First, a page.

Working on a national strategic project with an international team from 14 different countries was not something Frenchsie Duhitadewi could have imagined when she joined SMEC in late 2016.
A civil engineer with a multi-disciplinary background, Frenchsie was attracted to SMEC because of its international project scope. Less than six months after starting her role, she was packing her bags and relocating to South Sumatra, Indonesia, where she would spend more than two years working on a project identified by the government as a national and strategic priority – Indonesia’s first Light Rail Transit (LRT) system, the Palembang LRT.
“I was eager to work on the project site as this is a great opportunity to learn from actual project conditions, and SMEC provided me with all the support I needed,” she says.
SMEC was appointed in March 2017 to supervise construction of the Palembang LRT, on the back of our broad global portfolio and project experience in rail systems.
“With the culture of continuous improvement and knowledge transfer that we have at SMEC, we continue to learn from previous projects and always look for innovations we can implement on the next project”
A team of close to 100 SMEC staff, including local and international specialists, were absorbed by the mammoth project, especially when construction had to be accelerated so the LRT could begin operations in June 2018 ahead of the Asian Games 2018. Palembang had been selected to co-host the Asian Games with Jakarta, held for the first time in Indonesia since 1962.
“We worked to a compressed timeframe to meet this critical milestone,” says Frenchsie. “I think it really helped that everyone was united by the same vision, monitoring progress and communicating regularly, and making safety the highest priority. We also had strong support from the government which was very significant to our achievements.”
The Palembang LRT connects the Sultan Mahmud Badaruddin II International Airport with the Jakabaring Sports Centre. It covers 23.4 kilometres of track and includes 13 stations, 9 substations and a depot.
Rather than the traditional process of undertaking feasibility studies followed by detailed design and construction, the project was delivered under a design and build contract. This posed some unique challenges, including limited availability of design data, delays in procuring equipment and getting station access, and interfacing between stakeholders and contractors during construction.
“Teamwork was essential to overcoming these challenges and finding practical solutions. Our teams worked to ensure coordination and a shared vision between the suppliers, contractors, operators and all the stakeholders involved. This required effective communication – discussing issues as they arose, a willingness to listen and understand stakeholders’ motivations, and finding solutions based on consensus,” Frenchsie explains.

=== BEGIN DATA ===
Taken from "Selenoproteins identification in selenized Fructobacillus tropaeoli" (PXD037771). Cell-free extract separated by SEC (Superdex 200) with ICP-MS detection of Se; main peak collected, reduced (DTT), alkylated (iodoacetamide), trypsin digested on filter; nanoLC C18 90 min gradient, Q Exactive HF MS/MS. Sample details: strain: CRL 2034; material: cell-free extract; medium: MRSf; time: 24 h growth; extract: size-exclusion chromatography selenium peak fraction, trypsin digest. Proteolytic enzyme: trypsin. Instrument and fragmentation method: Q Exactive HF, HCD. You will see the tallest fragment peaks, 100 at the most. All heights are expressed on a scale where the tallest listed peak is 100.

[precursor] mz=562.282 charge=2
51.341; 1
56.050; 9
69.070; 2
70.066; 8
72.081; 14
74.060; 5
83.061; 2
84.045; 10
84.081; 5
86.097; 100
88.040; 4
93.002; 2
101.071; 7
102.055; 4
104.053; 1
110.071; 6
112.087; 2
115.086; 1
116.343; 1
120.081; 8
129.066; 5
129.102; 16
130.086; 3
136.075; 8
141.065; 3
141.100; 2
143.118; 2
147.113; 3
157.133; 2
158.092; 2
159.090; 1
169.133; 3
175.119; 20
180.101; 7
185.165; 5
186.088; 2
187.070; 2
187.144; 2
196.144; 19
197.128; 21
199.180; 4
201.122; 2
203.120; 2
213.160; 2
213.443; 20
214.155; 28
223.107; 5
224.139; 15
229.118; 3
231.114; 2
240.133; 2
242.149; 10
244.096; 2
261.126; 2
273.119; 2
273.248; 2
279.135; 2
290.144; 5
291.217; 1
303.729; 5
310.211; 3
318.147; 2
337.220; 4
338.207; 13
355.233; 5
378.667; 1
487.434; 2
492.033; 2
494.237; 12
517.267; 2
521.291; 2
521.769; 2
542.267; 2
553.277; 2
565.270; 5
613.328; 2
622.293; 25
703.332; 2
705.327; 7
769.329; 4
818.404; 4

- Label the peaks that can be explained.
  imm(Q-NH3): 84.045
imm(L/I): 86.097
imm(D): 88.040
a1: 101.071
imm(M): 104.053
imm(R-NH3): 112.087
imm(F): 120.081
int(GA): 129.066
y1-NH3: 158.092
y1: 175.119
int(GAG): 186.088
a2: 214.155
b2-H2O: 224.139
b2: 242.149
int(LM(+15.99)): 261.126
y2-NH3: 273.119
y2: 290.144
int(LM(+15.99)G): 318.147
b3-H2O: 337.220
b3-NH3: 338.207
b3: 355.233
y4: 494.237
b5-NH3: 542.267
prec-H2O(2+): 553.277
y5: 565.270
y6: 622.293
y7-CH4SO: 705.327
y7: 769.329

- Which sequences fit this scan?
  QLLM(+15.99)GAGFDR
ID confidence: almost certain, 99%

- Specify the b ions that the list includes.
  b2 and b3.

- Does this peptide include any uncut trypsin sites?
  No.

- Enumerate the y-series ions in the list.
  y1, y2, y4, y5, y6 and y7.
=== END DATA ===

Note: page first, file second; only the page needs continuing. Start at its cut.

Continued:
“The approach was an outstanding success, with representatives of the Directorate General of Railways (DGR), Ministry of Transportation, concluding that “SMEC’s work has been of a high standard, well planned and implemented through the initial design work, assisting the Client with administration procurement issues and then with construction management, safety and supervision tasks.”
The project team leveraged SMEC’s international expertise in design review, identification of cost savings and faster construction through value engineering to provide significant cost reductions. The multi-disciplinary team were able to fast-track design and construction of critical components, including the bridge over the Musi River, LRT stations, railway system and the depot. Operation began in mid-2018, after which the remaining works were completed, and the project formally closed in May 2019.
“SMEC’s work has been of a high standard, well planned and implemented through the initial design work, assisting the Client with administration procurement issues and then with construction management, safety and supervision tasks.”
– Representatives of the Directorate General of Railways (DGR), Ministry of Transportation
In addition to supporting access to the 2018 Asian Games, the Palembang LRT provides much-needed relief from congestion for both locals and visitors to Palembang.
“Traffic congestion is a daily headache for many Indonesians, “says Adrian Chandra, Director PT SMEC Denka Indonesia. “We’re proud to have made a significant contribution towards a solution by delivering the Palembang LRT, which reduces travelling time between the airport and the sports centre by 35-40 minutes.”
Indonesia is the world’s fourth most populous country, with 268 million residents and counting. Given the high density of its cities and the constraints posed by its island geography, the Indonesian government faces considerable challenges connecting residents and visitors to an integrated transport network.
Frenchsie firmly believes that the future of transportation in Indonesia lies in a reliable mass public transport system.
“It was an honour and privilege for me to work on the Palembang LRT. It really broadened my understanding of large-scale transport infrastructure projects and how to work with people from different cultural backgrounds, contractors and clients.”
Frenchsie says she’s now looking forward to sharpening her skills even more and contributing her newly gained technical and project knowledge to the next challenge. “With the culture of continuous improvement and knowledge transfer that we have at SMEC, we continue to learn from previous projects and always look for innovations we can implement on the next project.”
Palembang is the first of more LRT projects planned or underway in Indonesia. Construction is progressing on the LRT Jabodebek which will connect Jakarta and its commuter suburbs from 2021. The government is also considering plans for LRT networks in other large cities including Bandung, Medan and Surabaya.